Leaving the family reunion in Nimbin I headed further into the mountains of my childhood. I stopped off to visit the private cemetery where my father's ashes are buried. It's nearly two years since his long struggle with Parkinson's disease, dementia and skin cancer finished. Such a quiet and beautiful spot.
As I turned to leave I realised how much bigger the trees now are along the road than in my childhood.
I drove further upwards into the hills, the road was no longer sealed but the familiar dirt/gravel roads of my early years. Something about the dirt road makes everything feel more like home.
In the autumn afternoon I could hear the delightful sound of Whipbirds and Bellbirds calling in the damp, cooler areas.
Soon at the top of the hills I drove just past "home" to the site of our old banana packing shed. It stood just to the left of the large white gum tree, an unlined shed of corrugated iron walls, roof and windows - not a piece of glass in sight. You had to unbolt and open the hinged iron-covered "windows" to let in the light as electricity was never connected to the shed.
I spent countless hours playing there as a toddler and then helping out as I grew older, on weekends and school holidays - packing bananas, making cartons, branding wooden cases, sorting bunch covers etc. We worked together as a family so we could then go to church, play sport and have holidays away together visiting family.
Here is the first packing shed (which was gone before I was born) in another spot on the farm. My Grandfather is the man in the middle, my Dad, the youngest of seven children, is driving the tractor.....1950's. Notice they are using a homemade sled, not the wheeled trailer of later years. The building in the background is the old dairy.
My Grandfather was the first to grow bananas in the district and my Dad one of the last. My Grandparent's house is in the background. We lived in what had been the share farmer's cottage further down the hill. My Dad is on the left, Stanley - one of his five older brothers - on the right, in their work clothes. They worked hard but mostly loved it.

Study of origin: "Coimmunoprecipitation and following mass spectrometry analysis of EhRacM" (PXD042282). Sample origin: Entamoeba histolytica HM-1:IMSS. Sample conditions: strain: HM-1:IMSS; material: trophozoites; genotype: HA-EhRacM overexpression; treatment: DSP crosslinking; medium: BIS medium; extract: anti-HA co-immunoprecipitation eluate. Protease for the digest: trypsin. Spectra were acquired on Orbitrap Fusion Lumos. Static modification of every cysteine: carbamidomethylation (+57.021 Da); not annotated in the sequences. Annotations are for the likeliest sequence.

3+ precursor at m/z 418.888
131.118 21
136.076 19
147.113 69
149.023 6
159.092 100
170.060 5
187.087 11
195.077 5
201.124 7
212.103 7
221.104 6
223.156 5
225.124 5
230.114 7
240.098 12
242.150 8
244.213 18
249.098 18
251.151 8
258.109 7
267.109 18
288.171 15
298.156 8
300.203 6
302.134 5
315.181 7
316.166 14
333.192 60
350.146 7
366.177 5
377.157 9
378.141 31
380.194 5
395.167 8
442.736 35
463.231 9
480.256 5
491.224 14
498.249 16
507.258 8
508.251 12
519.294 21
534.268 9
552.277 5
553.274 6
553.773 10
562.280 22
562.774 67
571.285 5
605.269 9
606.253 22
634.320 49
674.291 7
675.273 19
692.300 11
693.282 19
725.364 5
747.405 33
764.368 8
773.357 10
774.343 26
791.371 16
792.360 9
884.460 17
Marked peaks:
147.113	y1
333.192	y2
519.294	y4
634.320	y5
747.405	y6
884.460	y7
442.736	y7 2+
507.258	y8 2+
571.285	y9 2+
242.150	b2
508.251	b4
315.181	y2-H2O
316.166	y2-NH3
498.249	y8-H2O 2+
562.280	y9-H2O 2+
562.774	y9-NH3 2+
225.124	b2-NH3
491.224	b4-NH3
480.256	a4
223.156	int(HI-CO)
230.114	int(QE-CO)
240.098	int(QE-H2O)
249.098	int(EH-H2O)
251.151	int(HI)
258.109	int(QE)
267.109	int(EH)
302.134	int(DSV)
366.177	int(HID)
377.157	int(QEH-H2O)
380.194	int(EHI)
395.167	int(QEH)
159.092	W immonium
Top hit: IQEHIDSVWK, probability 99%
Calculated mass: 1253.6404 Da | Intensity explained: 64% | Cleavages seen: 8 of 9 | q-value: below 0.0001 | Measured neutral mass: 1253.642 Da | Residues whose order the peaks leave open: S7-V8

The views and countryside are amazing. This is the view of Mount Warning, named by Captain James Cook as he sailed up the east coast of Australia.
The families were early pioneers, original settlers. The couple standing in the sulky are my Grandparents, the older lady standing is my Great Grandmother whom I never met.
My Great Grandmother again, I'm sure she'd have some stories to tell! Notice all the ring-barked trees in the background. The first settlers had to fall trees to even pitch their tents. Viewing photos like this once made me proud of the pioneering feats of my ancestors but I have mixed feelings these days as I consider the damage they wrought on this wonderful landscape.
From our home on farm we also had sweeping views of what is now Border Ranges National Park. As I stood on the road atop these hills you can see we are at the foot of the mountains beyond. The current owners of our old farm have made many changes, turning it into a permaculture property and seem to have planted a screen of some type of bamboo all along the roadside in the hope of providing a privacy barrier.
The first settlers in this area were primarily dairy farmers. The older gentleman with the cap and moustache is my Great Grandfather. I presume the buckets and barrel were for carrying milk.
Definitely one of my all-time favourite views and places. This is taken from the road which my father walked each day between our home and the packing shed. He had the pleasure of growing up here, Mum and Dad only sold and moved due to Dad's ill health in his later years. Our old home still stands, out of picture to the right of the newly installed windmill.
My Grandmother in her much loved garden. She was 70 when I was born and lived on the farm until she was 90 then amongst family and aged care until her end aged 94. I have fond memories of her garden, kitchen, and times spent together. She was a keen photographer and gardener.
One last look down the now sealed road which bisects the old farm. How I love the mountains, fresh air and the lush green of the area. Time to head back to my now-home and young family, a couple of hours drive away to a flat, dryer riverside town. Each place is very special to me, yet my eternal home in heaven will have the best of both worlds and a whole lot more as well.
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